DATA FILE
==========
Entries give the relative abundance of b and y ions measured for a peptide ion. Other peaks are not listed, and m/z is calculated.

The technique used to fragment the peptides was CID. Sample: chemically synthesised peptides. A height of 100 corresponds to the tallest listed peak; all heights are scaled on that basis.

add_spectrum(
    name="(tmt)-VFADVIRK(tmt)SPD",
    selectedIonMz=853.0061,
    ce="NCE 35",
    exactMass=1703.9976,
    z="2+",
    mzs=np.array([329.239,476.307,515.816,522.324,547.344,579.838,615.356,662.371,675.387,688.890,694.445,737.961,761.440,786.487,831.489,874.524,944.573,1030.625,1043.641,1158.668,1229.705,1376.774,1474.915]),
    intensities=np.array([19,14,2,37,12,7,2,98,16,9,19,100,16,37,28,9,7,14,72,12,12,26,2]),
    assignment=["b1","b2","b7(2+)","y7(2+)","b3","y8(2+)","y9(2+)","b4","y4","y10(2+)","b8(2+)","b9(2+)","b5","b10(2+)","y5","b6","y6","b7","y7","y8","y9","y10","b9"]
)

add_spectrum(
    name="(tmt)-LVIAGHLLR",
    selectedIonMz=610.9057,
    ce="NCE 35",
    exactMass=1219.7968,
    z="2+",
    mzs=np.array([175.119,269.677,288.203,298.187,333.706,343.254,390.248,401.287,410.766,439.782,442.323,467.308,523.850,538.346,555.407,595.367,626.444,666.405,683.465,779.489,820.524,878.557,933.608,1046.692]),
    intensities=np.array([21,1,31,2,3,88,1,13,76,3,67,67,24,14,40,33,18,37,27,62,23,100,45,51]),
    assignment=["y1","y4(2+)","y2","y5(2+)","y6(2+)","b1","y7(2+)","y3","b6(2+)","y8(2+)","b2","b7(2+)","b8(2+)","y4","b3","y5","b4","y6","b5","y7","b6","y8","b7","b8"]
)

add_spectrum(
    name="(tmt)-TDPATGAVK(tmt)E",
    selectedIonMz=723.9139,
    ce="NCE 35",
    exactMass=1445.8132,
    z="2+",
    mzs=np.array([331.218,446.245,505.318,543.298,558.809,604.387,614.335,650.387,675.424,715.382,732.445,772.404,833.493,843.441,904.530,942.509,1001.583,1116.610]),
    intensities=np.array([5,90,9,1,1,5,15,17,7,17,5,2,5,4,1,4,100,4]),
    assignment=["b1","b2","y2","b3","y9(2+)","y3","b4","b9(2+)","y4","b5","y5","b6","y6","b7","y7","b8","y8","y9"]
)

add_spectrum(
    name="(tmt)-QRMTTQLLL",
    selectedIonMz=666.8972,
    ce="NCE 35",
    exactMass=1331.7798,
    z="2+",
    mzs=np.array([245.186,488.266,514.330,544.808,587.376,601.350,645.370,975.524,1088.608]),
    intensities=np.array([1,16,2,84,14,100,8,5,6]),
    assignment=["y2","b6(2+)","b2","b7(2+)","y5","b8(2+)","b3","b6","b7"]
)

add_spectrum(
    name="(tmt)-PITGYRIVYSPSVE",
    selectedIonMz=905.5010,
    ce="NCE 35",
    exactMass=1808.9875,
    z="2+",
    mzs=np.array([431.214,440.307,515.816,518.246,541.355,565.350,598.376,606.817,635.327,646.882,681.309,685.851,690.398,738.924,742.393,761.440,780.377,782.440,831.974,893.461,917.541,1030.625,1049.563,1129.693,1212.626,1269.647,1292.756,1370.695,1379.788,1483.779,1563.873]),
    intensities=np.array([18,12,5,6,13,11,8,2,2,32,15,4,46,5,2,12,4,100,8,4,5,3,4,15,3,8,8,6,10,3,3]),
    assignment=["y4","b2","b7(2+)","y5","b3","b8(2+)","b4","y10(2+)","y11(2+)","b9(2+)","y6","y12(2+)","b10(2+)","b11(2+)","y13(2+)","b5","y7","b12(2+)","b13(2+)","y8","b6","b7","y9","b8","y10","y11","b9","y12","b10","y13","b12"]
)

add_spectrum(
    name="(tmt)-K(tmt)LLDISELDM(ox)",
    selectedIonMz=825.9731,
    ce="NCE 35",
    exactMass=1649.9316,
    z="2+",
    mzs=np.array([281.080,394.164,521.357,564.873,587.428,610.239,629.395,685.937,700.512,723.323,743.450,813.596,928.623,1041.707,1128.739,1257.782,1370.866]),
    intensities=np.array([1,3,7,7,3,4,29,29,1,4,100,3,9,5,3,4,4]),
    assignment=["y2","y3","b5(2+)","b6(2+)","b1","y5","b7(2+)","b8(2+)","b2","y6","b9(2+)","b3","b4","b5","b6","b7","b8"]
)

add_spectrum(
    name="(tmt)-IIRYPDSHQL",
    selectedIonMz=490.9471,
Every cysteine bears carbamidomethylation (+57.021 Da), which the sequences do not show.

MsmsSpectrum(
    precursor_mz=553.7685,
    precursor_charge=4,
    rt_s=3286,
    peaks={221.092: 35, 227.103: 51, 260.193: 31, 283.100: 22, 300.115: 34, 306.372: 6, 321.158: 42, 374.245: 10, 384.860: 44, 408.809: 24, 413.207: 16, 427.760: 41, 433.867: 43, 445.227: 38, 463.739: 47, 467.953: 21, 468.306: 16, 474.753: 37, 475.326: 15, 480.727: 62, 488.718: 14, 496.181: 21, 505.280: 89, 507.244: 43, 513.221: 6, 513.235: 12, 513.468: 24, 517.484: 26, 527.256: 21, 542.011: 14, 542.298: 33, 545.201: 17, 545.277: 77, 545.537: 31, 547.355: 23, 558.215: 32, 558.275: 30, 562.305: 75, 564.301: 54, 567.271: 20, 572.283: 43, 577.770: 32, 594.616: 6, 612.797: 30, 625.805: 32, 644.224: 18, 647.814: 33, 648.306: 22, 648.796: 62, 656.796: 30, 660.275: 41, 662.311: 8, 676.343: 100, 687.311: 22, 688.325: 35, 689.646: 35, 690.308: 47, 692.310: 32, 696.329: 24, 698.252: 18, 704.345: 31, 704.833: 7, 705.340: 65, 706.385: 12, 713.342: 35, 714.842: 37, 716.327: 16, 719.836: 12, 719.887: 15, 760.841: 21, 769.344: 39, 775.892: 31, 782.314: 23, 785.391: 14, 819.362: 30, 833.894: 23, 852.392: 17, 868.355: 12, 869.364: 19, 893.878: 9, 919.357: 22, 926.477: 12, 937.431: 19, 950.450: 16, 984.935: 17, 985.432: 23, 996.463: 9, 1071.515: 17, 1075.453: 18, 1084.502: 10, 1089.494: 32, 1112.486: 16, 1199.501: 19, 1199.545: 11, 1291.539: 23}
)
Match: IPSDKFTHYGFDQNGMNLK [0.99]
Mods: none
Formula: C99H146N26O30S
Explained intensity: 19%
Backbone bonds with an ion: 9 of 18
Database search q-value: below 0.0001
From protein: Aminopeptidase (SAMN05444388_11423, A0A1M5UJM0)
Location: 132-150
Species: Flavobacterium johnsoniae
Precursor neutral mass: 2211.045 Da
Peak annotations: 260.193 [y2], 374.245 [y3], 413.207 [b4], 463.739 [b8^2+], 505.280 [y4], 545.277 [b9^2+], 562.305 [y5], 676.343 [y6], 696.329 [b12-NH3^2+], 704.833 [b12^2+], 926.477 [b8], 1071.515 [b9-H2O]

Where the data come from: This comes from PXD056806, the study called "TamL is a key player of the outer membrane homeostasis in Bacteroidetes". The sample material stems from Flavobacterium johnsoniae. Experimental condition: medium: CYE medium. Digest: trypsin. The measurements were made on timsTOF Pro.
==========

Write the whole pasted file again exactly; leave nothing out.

Entries give the relative abundance of b and y ions measured for a peptide ion. Other peaks are not listed, and m/z is calculated.

The technique used to fragment the peptides was CID. Sample: chemically synthesised peptides. A height of 100 corresponds to the tallest listed peak; all heights are scaled on that basis.

add_spectrum(
    name="(tmt)-VFADVIRK(tmt)SPD",
    selectedIonMz=853.0061,
    ce="NCE 35",
    exactMass=1703.9976,
    z="2+",
    mzs=np.array([329.239,476.307,515.816,522.324,547.344,579.838,615.356,662.371,675.387,688.890,694.445,737.961,761.440,786.487,831.489,874.524,944.573,1030.625,1043.641,1158.668,1229.705,1376.774,1474.915]),
    intensities=np.array([19,14,2,37,12,7,2,98,16,9,19,100,16,37,28,9,7,14,72,12,12,26,2]),
    assignment=["b1","b2","b7(2+)","y7(2+)","b3","y8(2+)","y9(2+)","b4","y4","y10(2+)","b8(2+)","b9(2+)","b5","b10(2+)","y5","b6","y6","b7","y7","y8","y9","y10","b9"]
)

add_spectrum(
    name="(tmt)-LVIAGHLLR",
    selectedIonMz=610.9057,
    ce="NCE 35",
    exactMass=1219.7968,
    z="2+",
    mzs=np.array([175.119,269.677,288.203,298.187,333.706,343.254,390.248,401.287,410.766,439.782,442.323,467.308,523.850,538.346,555.407,595.367,626.444,666.405,683.465,779.489,820.524,878.557,933.608,1046.692]),
    intensities=np.array([21,1,31,2,3,88,1,13,76,3,67,67,24,14,40,33,18,37,27,62,23,100,45,51]),
    assignment=["y1","y4(2+)","y2","y5(2+)","y6(2+)","b1","y7(2+)","y3","b6(2+)","y8(2+)","b2","b7(2+)","b8(2+)","y4","b3","y5","b4","y6","b5","y7","b6","y8","b7","b8"]
)

add_spectrum(
    name="(tmt)-TDPATGAVK(tmt)E",
    selectedIonMz=723.9139,
    ce="NCE 35",
    exactMass=1445.8132,
    z="2+",
    mzs=np.array([331.218,446.245,505.318,543.298,558.809,604.387,614.335,650.387,675.424,715.382,732.445,772.404,833.493,843.441,904.530,942.509,1001.583,1116.610]),
    intensities=np.array([5,90,9,1,1,5,15,17,7,17,5,2,5,4,1,4,100,4]),
    assignment=["b1","b2","y2","b3","y9(2+)","y3","b4","b9(2+)","y4","b5","y5","b6","y6","b7","y7","b8","y8","y9"]
)

add_spectrum(
    name="(tmt)-QRMTTQLLL",
    selectedIonMz=666.8972,
    ce="NCE 35",
    exactMass=1331.7798,
    z="2+",
    mzs=np.array([245.186,488.266,514.330,544.808,587.376,601.350,645.370,975.524,1088.608]),
    intensities=np.array([1,16,2,84,14,100,8,5,6]),
    assignment=["y2","b6(2+)","b2","b7(2+)","y5","b8(2+)","b3","b6","b7"]
)

add_spectrum(
    name="(tmt)-PITGYRIVYSPSVE",
    selectedIonMz=905.5010,
    ce="NCE 35",
    exactMass=1808.9875,
    z="2+",
    mzs=np.array([431.214,440.307,515.816,518.246,541.355,565.350,598.376,606.817,635.327,646.882,681.309,685.851,690.398,738.924,742.393,761.440,780.377,782.440,831.974,893.461,917.541,1030.625,1049.563,1129.693,1212.626,1269.647,1292.756,1370.695,1379.788,1483.779,1563.873]),
    intensities=np.array([18,12,5,6,13,11,8,2,2,32,15,4,46,5,2,12,4,100,8,4,5,3,4,15,3,8,8,6,10,3,3]),
    assignment=["y4","b2","b7(2+)","y5","b3","b8(2+)","b4","y10(2+)","y11(2+)","b9(2+)","y6","y12(2+)","b10(2+)","b11(2+)","y13(2+)","b5","y7","b12(2+)","b13(2+)","y8","b6","b7","y9","b8","y10","y11","b9","y12","b10","y13","b12"]
)

add_spectrum(
    name="(tmt)-K(tmt)LLDISELDM(ox)",
    selectedIonMz=825.9731,
    ce="NCE 35",
    exactMass=1649.9316,
    z="2+",
    mzs=np.array([281.080,394.164,521.357,564.873,587.428,610.239,629.395,685.937,700.512,723.323,743.450,813.596,928.623,1041.707,1128.739,1257.782,1370.866]),
    intensities=np.array([1,3,7,7,3,4,29,29,1,4,100,3,9,5,3,4,4]),
    assignment=["y2","y3","b5(2+)","b6(2+)","b1","y5","b7(2+)","b8(2+)","b2","y6","b9(2+)","b3","b4","b5","b6","b7","b8"]
)

add_spectrum(
    name="(tmt)-IIRYPDSHQL",
    selectedIonMz=490.9471,
Every cysteine bears carbamidomethylation (+57.021 Da), which the sequences do not show.

MsmsSpectrum(
    precursor_mz=553.7685,
    precursor_charge=4,
    rt_s=3286,
    peaks={221.092: 35, 227.103: 51, 260.193: 31, 283.100: 22, 300.115: 34, 306.372: 6, 321.158: 42, 374.245: 10, 384.860: 44, 408.809: 24, 413.207: 16, 427.760: 41, 433.867: 43, 445.227: 38, 463.739: 47, 467.953: 21, 468.306: 16, 474.753: 37, 475.326: 15, 480.727: 62, 488.718: 14, 496.181: 21, 505.280: 89, 507.244: 43, 513.221: 6, 513.235: 12, 513.468: 24, 517.484: 26, 527.256: 21, 542.011: 14, 542.298: 33, 545.201: 17, 545.277: 77, 545.537: 31, 547.355: 23, 558.215: 32, 558.275: 30, 562.305: 75, 564.301: 54, 567.271: 20, 572.283: 43, 577.770: 32, 594.616: 6, 612.797: 30, 625.805: 32, 644.224: 18, 647.814: 33, 648.306: 22, 648.796: 62, 656.796: 30, 660.275: 41, 662.311: 8, 676.343: 100, 687.311: 22, 688.325: 35, 689.646: 35, 690.308: 47, 692.310: 32, 696.329: 24, 698.252: 18, 704.345: 31, 704.833: 7, 705.340: 65, 706.385: 12, 713.342: 35, 714.842: 37, 716.327: 16, 719.836: 12, 719.887: 15, 760.841: 21, 769.344: 39, 775.892: 31, 782.314: 23, 785.391: 14, 819.362: 30, 833.894: 23, 852.392: 17, 868.355: 12, 869.364: 19, 893.878: 9, 919.357: 22, 926.477: 12, 937.431: 19, 950.450: 16, 984.935: 17, 985.432: 23, 996.463: 9, 1071.515: 17, 1075.453: 18, 1084.502: 10, 1089.494: 32, 1112.486: 16, 1199.501: 19, 1199.545: 11, 1291.539: 23}
)
Match: IPSDKFTHYGFDQNGMNLK [0.99]
Mods: none
Formula: C99H146N26O30S
Explained intensity: 19%
Backbone bonds with an ion: 9 of 18
Database search q-value: below 0.0001
From protein: Aminopeptidase (SAMN05444388_11423, A0A1M5UJM0)
Location: 132-150
Species: Flavobacterium johnsoniae
Precursor neutral mass: 2211.045 Da
Peak annotations: 260.193 [y2], 374.245 [y3], 413.207 [b4], 463.739 [b8^2+], 505.280 [y4], 545.277 [b9^2+], 562.305 [y5], 676.343 [y6], 696.329 [b12-NH3^2+], 704.833 [b12^2+], 926.477 [b8], 1071.515 [b9-H2O]

Where the data come from: This comes from PXD056806, the study called "TamL is a key player of the outer membrane homeostasis in Bacteroidetes". The sample material stems from Flavobacterium johnsoniae. Experimental condition: medium: CYE medium. Digest: trypsin. The measurements were made on timsTOF Pro.